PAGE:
Robert Elwall: Acclaimed historian of architectural photography


Architecture's relationship with photography has been intimate and dynamic, and images of great buildings have profoundly influenced the creative processes of successive generations of architects. In Britain, nobody played a more important role in illuminating and preserving this historic panorama than Robert Elwall, photographs curator at the Royal Institute of British Architects, who has died at the age of 59.

Equipped with a history MA from Trinity College, Oxford, Elwall joined the RIBA as a librarian in 1976, at that time, the RIBA possessed a desultory, unorganised collection of some 5,000 architectural photographs; in those days, architectural drawings and models were considered historically valuable; photographs much less so.

Elwall immediately realised that there was a huge void in the understanding of architecture through photography. By 1980, he had established the RIBA's photographic collection as a strategic necessity and, three decades later, had amassed 1.5 million images, many digitised, in the biggest and most important architectural resource of its kind in the world.

His ability to identify, and capture, important photographs will remain legendary. For example, he revived the reputations of John Donat, and Edwin Smith, Britain's greatest mid-20th century photographer of buildings and landscapes. Robert was often a photographic saviour, too: when he heard that the future security of the photographic collections of the Architects' Journal and Architectural Review were in doubt, he found a home for them at the RIBA, personally collecting boxes containing 500,000 images.

Elwall had a strong desire to disseminate historic architectural photography to the wider public, not least in giving many talks, and in books written in an informative but very readable style. He produced a dozen or so monographs, and his 2004 book, Building With Light: the International History of Architectural Photography, was nominated for the 2005 Bruno Zevi Book Award. It was also listed as one of Books of the Decade by the wannabe generation's apolitical style totem, Wallpaper magazine; Elwall, of left-leaning political persuasion, must have enjoyed that irony.

His exhibitions, organised jointly with his team, were historically valuable. But they also sought to expose humane and civil facets of architecture, place, and memory. A perfect example was his recent Putting On The Glitz show at the RIBA, a brilliantly selected range of Art Deco imagery – historically astute yet also witty in revealing both the beauties and horrors of that style, and its social implications.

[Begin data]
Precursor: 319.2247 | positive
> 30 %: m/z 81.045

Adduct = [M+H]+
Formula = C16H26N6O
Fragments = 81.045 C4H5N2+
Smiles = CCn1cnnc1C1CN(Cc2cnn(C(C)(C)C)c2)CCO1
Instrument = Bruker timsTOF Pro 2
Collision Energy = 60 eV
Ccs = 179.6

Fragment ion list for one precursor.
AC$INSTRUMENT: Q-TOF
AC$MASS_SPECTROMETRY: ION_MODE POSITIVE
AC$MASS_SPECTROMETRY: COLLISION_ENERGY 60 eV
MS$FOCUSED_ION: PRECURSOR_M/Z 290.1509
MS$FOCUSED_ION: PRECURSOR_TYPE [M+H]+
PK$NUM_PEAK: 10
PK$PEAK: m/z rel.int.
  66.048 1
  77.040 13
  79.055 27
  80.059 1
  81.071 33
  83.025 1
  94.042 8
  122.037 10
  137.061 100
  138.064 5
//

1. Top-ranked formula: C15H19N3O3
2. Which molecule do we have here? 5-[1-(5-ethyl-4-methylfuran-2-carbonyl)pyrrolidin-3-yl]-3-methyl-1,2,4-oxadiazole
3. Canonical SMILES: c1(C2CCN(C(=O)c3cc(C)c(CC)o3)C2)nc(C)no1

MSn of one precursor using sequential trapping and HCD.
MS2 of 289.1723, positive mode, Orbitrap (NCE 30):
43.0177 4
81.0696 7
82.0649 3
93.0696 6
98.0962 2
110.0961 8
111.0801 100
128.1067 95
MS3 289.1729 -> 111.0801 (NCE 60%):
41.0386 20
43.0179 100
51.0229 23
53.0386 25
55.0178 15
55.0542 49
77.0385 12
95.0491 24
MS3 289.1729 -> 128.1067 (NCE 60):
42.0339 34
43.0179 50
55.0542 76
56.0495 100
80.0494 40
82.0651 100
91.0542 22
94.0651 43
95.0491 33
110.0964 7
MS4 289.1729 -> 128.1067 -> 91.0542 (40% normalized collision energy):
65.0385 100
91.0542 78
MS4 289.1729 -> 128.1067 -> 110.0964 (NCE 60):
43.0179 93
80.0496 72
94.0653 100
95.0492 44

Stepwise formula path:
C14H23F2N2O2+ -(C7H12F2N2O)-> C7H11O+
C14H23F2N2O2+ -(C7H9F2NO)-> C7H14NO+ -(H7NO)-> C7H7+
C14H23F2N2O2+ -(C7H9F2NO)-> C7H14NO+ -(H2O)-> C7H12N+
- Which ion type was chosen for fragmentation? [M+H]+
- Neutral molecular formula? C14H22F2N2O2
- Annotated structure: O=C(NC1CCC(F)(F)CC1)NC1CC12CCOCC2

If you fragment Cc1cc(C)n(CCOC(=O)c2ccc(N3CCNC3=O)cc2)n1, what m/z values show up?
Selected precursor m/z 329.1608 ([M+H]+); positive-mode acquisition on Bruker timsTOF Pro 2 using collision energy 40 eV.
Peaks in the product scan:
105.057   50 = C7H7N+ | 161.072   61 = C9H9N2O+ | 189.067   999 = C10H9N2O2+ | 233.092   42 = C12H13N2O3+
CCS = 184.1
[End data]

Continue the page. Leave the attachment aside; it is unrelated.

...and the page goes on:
In person, Elwall appeared to be rather quizzical. Actually, he was wryly amusing and loved discussing ideas that broached several territories at once. Professionally, he was extraordinarily helpful and patient with those who sought information. Dr Irena Murray, director of the RIBA library, recently characterised him very well: "Robert was a shy person, but nobody at the RIBA was more passionate, and rigorous, about their subject matter."

Elwall, an ex-Portsmouth Grammar School boy, carried an aura that was of the ivory tower and yet also redolent of the right-on, agitprop 1970s. One of his favourite phrases was "unvarnished opinions" – as unvarnished as the jazz, and rock music of the 1960s and '70s, that he enjoyed; or the landscapes he loved to walk; or the evenings of conversation involving, preferentially, Montepulciano wine. His studiedly relaxed, slow-moving manner concealed the fact that as a youngster he had been an outstanding tennis player.

Having developed pancreatic cancer little more than a year ago, he continued working until a few days before his death, and was still at his desk a fortnight ago. Robert Elwall's bedside table at the Hampstead hospice was covered with books, notes, and an article he was finishing for the RIBA Journal – the last ideas in his significant contribution to the history of architecture, and to British cultural memory.

Robert Frederick Elwall, photographic curator and historian: born Portsmouth 14 January 1953; married Cathy Dembsky; died Hampstead, London 7 March 2012.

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